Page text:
The Best and Worst of Times: 2012 Beer Year in Review

by January 2, 2013 at 10:00 am 1,105 0

From Rob Fink. Follow him on Twitter @RobDFink or email him at rob[AT]


2012 Beer Year in Review. (Luis Gomez Photos)

Year-end lists often blanket us with what supposedly ranks supreme in a particular category, and beer is certainly no different. I grow weary of such lists given their susceptibility to seek out greatness in the face of mediocrity in order to fulfill some sense of obligation to call something great.  Either way, I have tried to cobble together my two most memorable beers and my two not so memorable beers of 2012.

Two Most Memorable Beers of 2012

Firestone Walker Wookey Jack Black Rye IPA – 8.3% ABV, 80 IBUs – Arguably my favorite brewery of 2012, Firestone Walker once again proved to the world they can do no wrong.  Aromatically, Wookey Jack is a honeydew melon tropical fruit bowl mixture of Citra and Amarillo hops.  Rest those flavors on a bed of dry bittersweet cocoa and my penchant for complex hop flavor grows all the more insatiable.  This beer is simply one of the most profound hop-forward beers to arrive on the scene in 2012.

New Belgium/Alpine Super IPA – 9% ABV, 99 IBUs – Super IPA is one reason amongst many as to why craft breweries should continue to collaborate.  Located about 30 miles east from downtown San Diego, Alpine Brewing Company hoppily shines in all its desert beauty while crafting some of the best IPAs in the country; combining forces with the regional juggernaut New Belgium was about the best thing to happen to us East Coast folks.  In 2012, Super IPA maximized the hop flavor threshold with wave after wave of herbaceous pine and tropical citrus with a pleasingly dry, long finish.

Not So Memorable Beers

The 2 not so memorable beers of 2012:

Stone 16th Anniversary IPA – 10% ABV, 85 IBUs – The preceding three anniversary beers from Stone have been endearing hop-bombs, and unfortunately, the same cannot be said for the 16th iteration.  While brewed with an array of delectable hop varieties, the judicious use of lemon verbena overtook the possibility of enjoying this beer; it was simply overpowering to my taste buds and didn’t allow me to enjoy other fine aspects of the beer; a rare-miss for a brewery which usually excels at brewing hoppy beers.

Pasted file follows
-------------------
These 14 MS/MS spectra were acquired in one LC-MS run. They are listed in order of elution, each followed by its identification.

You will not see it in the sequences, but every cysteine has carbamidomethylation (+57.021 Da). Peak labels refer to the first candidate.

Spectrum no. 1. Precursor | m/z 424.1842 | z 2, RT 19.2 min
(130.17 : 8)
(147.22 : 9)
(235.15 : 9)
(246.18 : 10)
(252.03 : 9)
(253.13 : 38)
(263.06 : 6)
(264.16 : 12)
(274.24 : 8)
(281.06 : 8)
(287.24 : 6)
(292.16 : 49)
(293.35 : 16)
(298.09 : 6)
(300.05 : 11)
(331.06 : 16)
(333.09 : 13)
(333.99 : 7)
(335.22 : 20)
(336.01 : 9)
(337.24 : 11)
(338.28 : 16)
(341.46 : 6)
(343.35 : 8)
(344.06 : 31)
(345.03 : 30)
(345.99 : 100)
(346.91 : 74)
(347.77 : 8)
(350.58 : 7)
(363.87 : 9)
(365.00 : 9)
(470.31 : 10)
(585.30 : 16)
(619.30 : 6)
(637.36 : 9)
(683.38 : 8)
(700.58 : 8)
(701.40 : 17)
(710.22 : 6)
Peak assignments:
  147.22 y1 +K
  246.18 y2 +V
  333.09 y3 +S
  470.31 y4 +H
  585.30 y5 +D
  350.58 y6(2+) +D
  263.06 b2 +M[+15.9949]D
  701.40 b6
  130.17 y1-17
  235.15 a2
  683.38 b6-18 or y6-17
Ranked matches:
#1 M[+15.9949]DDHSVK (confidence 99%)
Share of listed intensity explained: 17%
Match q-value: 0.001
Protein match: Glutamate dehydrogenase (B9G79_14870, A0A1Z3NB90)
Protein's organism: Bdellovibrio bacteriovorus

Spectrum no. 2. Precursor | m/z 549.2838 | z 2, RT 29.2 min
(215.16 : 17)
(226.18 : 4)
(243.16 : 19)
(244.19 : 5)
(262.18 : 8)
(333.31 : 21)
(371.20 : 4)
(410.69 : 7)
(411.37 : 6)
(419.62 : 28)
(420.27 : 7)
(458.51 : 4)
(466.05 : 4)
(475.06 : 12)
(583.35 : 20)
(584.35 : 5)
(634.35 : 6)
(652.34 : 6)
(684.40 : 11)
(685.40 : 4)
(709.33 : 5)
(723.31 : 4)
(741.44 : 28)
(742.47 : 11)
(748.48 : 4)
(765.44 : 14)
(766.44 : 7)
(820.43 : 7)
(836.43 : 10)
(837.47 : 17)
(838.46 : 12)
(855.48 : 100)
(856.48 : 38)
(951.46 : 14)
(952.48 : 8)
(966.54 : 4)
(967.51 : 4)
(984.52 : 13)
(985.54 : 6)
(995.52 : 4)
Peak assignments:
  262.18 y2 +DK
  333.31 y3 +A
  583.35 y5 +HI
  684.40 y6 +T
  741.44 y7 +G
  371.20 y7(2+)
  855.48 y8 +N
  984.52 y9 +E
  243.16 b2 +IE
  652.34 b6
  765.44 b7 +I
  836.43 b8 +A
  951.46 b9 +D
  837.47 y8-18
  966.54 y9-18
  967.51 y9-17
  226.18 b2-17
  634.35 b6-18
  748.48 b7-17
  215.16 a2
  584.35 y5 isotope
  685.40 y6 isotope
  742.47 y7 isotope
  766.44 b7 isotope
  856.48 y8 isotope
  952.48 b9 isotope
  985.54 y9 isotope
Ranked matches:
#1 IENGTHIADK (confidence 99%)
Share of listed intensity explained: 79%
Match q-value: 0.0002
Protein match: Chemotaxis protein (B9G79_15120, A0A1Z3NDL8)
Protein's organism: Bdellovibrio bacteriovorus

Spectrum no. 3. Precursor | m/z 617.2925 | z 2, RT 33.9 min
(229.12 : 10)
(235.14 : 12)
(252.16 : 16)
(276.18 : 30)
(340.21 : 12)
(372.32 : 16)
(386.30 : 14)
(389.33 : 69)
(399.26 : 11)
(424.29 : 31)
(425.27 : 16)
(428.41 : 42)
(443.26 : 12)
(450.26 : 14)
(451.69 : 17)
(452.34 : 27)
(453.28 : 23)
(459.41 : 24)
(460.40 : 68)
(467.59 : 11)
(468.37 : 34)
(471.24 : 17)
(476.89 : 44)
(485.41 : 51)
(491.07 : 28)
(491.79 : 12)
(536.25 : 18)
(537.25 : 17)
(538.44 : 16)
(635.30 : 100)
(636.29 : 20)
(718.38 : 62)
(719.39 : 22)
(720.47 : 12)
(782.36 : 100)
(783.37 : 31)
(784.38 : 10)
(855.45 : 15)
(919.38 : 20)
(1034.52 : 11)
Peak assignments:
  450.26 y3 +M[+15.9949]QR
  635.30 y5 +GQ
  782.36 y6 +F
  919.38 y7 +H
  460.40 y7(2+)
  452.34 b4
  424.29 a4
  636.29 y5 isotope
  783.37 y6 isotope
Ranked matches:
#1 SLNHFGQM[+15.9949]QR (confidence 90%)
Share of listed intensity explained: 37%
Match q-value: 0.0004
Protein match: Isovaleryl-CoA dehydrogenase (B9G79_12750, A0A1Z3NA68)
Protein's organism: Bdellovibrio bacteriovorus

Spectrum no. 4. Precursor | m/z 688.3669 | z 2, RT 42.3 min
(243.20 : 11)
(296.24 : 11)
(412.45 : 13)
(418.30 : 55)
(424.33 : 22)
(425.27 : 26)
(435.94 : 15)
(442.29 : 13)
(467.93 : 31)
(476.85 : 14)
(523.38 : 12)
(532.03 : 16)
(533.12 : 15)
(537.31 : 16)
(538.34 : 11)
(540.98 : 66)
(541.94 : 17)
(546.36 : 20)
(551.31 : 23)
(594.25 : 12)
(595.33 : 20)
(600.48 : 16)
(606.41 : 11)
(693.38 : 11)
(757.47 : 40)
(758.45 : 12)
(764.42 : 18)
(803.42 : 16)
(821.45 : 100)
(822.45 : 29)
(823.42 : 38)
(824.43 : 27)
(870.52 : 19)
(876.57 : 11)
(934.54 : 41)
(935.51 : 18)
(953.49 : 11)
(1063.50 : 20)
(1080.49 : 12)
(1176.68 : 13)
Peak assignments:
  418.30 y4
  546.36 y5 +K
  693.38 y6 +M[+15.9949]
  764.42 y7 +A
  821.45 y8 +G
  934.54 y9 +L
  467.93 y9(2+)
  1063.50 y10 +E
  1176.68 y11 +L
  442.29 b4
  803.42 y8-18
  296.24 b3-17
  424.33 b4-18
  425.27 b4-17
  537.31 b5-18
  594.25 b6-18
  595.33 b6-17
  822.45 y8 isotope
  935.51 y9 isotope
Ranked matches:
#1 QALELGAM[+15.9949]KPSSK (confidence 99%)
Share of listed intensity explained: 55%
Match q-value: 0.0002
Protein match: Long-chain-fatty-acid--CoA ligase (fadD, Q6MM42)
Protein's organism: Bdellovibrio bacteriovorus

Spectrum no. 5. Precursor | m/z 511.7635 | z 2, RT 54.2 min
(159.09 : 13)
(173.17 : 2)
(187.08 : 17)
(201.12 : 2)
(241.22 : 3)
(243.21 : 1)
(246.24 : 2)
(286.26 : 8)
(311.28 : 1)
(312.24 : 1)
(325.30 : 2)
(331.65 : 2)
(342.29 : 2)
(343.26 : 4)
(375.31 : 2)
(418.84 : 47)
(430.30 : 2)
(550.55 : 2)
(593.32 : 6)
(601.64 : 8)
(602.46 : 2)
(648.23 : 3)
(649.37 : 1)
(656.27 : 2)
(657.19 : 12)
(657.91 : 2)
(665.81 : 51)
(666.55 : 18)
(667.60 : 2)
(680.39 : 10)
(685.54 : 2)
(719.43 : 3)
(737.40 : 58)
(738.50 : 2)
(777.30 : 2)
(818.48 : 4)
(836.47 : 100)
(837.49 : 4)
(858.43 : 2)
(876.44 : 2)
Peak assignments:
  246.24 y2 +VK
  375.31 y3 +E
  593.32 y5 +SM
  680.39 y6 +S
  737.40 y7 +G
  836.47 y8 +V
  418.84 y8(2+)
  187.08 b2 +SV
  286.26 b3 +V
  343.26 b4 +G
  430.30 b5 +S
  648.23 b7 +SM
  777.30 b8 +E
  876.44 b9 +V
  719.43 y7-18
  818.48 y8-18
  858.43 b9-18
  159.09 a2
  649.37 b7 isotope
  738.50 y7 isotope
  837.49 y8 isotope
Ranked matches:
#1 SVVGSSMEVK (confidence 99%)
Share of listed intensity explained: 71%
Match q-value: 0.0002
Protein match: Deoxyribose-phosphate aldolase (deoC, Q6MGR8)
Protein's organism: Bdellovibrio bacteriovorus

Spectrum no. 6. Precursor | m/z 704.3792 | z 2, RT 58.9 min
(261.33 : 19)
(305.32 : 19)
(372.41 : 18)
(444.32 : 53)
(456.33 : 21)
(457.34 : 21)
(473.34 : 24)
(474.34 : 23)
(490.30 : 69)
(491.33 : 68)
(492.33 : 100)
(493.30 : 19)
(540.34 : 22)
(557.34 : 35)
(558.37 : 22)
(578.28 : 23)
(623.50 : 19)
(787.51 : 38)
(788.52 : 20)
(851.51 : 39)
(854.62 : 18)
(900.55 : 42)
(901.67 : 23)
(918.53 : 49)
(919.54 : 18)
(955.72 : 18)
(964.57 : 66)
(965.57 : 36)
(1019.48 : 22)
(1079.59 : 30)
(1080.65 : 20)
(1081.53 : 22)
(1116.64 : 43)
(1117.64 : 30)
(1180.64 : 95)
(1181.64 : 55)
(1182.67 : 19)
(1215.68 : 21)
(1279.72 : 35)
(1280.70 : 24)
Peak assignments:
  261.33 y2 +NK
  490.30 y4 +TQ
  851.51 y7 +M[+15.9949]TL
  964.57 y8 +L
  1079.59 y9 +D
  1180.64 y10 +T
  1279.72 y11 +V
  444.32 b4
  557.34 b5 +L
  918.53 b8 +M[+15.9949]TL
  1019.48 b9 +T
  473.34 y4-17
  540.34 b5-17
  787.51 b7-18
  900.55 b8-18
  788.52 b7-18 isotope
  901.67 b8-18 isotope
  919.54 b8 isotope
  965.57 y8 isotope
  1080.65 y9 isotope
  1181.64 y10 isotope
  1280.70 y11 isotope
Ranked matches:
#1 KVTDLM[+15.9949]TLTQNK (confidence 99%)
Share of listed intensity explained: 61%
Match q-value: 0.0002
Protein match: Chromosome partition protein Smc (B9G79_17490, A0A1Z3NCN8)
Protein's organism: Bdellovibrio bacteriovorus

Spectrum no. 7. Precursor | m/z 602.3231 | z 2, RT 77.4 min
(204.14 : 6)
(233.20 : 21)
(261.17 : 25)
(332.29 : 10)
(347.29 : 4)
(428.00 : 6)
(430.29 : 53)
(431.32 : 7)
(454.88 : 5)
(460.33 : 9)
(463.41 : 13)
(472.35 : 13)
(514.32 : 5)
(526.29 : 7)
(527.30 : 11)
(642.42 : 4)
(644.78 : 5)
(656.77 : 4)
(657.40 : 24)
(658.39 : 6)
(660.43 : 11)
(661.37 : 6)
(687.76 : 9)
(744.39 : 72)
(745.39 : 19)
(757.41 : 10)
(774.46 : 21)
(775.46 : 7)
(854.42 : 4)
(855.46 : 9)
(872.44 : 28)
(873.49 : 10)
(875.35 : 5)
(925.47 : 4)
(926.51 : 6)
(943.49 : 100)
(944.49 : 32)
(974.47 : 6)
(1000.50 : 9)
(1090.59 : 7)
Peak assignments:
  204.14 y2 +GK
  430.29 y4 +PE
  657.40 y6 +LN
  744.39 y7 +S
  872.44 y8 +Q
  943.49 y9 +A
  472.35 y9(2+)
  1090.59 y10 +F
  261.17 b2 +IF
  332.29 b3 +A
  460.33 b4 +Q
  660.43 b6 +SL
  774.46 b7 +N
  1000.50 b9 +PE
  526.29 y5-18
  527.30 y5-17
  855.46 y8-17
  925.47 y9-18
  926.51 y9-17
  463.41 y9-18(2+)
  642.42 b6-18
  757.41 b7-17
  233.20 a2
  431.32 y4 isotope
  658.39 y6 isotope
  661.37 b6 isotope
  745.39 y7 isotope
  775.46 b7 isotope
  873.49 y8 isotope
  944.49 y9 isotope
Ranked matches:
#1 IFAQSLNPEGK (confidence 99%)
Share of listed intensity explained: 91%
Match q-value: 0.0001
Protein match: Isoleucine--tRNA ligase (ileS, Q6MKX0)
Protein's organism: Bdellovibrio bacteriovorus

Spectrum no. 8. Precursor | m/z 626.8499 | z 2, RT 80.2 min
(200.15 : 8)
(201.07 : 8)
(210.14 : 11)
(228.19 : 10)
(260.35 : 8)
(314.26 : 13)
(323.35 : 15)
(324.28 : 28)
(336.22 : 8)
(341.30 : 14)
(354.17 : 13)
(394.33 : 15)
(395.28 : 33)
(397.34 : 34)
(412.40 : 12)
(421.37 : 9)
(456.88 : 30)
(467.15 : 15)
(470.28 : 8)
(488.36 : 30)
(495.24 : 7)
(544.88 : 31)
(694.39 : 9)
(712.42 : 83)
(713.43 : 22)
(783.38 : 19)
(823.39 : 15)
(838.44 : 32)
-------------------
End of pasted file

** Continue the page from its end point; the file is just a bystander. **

Founders Bolt Cutter 15th Anniversary Barley Wine – 15% ABV, IBUs N/A – Conventional wisdom rightfully suggests that when Founders puts a beer in a barrel, it turns to liquid gold.  Bolt Cutter simply doesn’t excel like all other barrel-aged Founders offerings.  Although only partially barrel-aged, it still doesn’t round out or soften the harsh angular alcohol presence like one expects.  Founders aged this beer for four months prior to its release which only seemed to accelerate staling, not develop complexity over time.  With indisputable gems such as Kentucky Breakfast Stout in their portfolio, Bolt Cutter left me shaking my head more than anything else.

With breweries such as DC Brau and 3 Stars and establishments such as Churchkey already on the map, craft beer in Washington, D.C. is in a much different place than it was five years ago.  With other breweries such as Bluejacket and Right Proper slated to open in 2013, the coming year will likely prove to be an enduring one for beer in our nation’s capital.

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